It is unfortunate that The Post is more interested in reporting snippets about a "brain-damaged" defendant than in reporting on a major educational and health crisis. The failure of our society to provide services for autistic people is newsworthy, not dropping pot in a courtroom.
If Devin Hoerauf does have autism, documentation regarding his disability should have been presented to the court. And if such documentation is produced, should autism be recognized as an excuse for escaping incarceration?
The following portion of Ms. Hoerauf's letter appears to contradict facts presented in the above-cited article in the Washington Post
The jury, which was not in the courtroom for the marijuana bust, convicted Hoerauf on four counts of robbery and acquitted him on two counts of robbery and one charge of conspiracy.
So what's the truth here? If the Washington Post
published a correction to the article about Hoerauf, I missed it.
Before finalizing this blog article, I did a tiny bit of research on autism. According to this interview
which appeared on Newsweek
's web site, diagnosing certain forms of autism is not easy:
Los Angeles, CA: What is the difference between Autism, High-Functioning Autism, Asperger Syndrome and Pervasive Development Disorder? Or is it just in the eye of the diagnoser?
Barbara Kantrowitz [biography]: These are all different disorders on the autism spectrum. All are characterized by three basic issues: language problems, repetitive behaviors and difficulty with social interaction. People on the high-functioning end of the spectrum, particularly those with Asperger syndrome, have the best chance of establishing an independent life. I understand why you would question diagnosis, but you should understand that these definitions are relatively new and it takes a while for the latest information to filter down to doctors around the country.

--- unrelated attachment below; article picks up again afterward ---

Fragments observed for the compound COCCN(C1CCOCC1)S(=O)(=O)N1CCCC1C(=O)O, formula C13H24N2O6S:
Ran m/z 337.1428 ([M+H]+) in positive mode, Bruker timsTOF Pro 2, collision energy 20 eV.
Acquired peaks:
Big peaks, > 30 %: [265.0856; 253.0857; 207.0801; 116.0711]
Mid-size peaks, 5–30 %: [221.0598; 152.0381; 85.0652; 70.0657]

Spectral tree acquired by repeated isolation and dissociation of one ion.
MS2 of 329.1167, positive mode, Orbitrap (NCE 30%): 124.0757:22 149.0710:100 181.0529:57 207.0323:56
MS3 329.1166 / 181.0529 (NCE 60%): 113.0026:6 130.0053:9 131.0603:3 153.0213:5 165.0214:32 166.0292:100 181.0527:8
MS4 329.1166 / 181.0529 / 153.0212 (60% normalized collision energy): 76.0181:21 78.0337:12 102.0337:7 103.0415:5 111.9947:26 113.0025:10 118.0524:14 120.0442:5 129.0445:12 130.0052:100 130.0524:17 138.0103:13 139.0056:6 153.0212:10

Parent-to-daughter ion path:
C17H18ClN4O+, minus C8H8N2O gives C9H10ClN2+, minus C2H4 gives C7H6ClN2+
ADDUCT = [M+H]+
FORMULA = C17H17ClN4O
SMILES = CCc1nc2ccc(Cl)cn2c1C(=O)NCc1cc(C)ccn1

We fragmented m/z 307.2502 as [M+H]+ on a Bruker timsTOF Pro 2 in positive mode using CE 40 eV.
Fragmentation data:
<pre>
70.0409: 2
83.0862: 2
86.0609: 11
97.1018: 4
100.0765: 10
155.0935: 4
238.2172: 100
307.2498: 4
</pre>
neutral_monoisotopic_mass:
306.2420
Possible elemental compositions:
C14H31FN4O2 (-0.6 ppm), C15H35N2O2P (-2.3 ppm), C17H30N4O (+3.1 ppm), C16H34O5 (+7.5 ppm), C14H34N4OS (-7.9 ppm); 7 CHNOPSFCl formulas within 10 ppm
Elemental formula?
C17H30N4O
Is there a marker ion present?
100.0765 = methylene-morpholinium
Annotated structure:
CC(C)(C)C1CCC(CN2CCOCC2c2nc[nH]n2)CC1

Ms. Kantrowitz recently co-wrote a lengthy article
on autism, but I don't recall any discussion of a link between autism and crime. I have to wonder if such a connection exists, beyond this
, from the Autism Society of America:
Unfortunately, individuals with autism are too often victims of crimes....
Also, when I was doing my bit of research, I found the following
, from a UK blog:
The National Autistic Society has said there is no link between autism, including Asperger Syndrome, and crime - and there was no evidence to suggest people with autism were more likely to break the law than any member of the public.
In a statement, the society said: "In fact, in many cases individuals are unusually concerned to keep to the letter of the law. A person with autism will have individual personality traits and facets to their character, just like any other person, that make up who they are and determine their actions."...
As advocates for care and recognition of autism attempt to improve the situation of those who manifest signs along the spectrum of autism, these advocates should be careful that they don't sink to "the Twinkie defense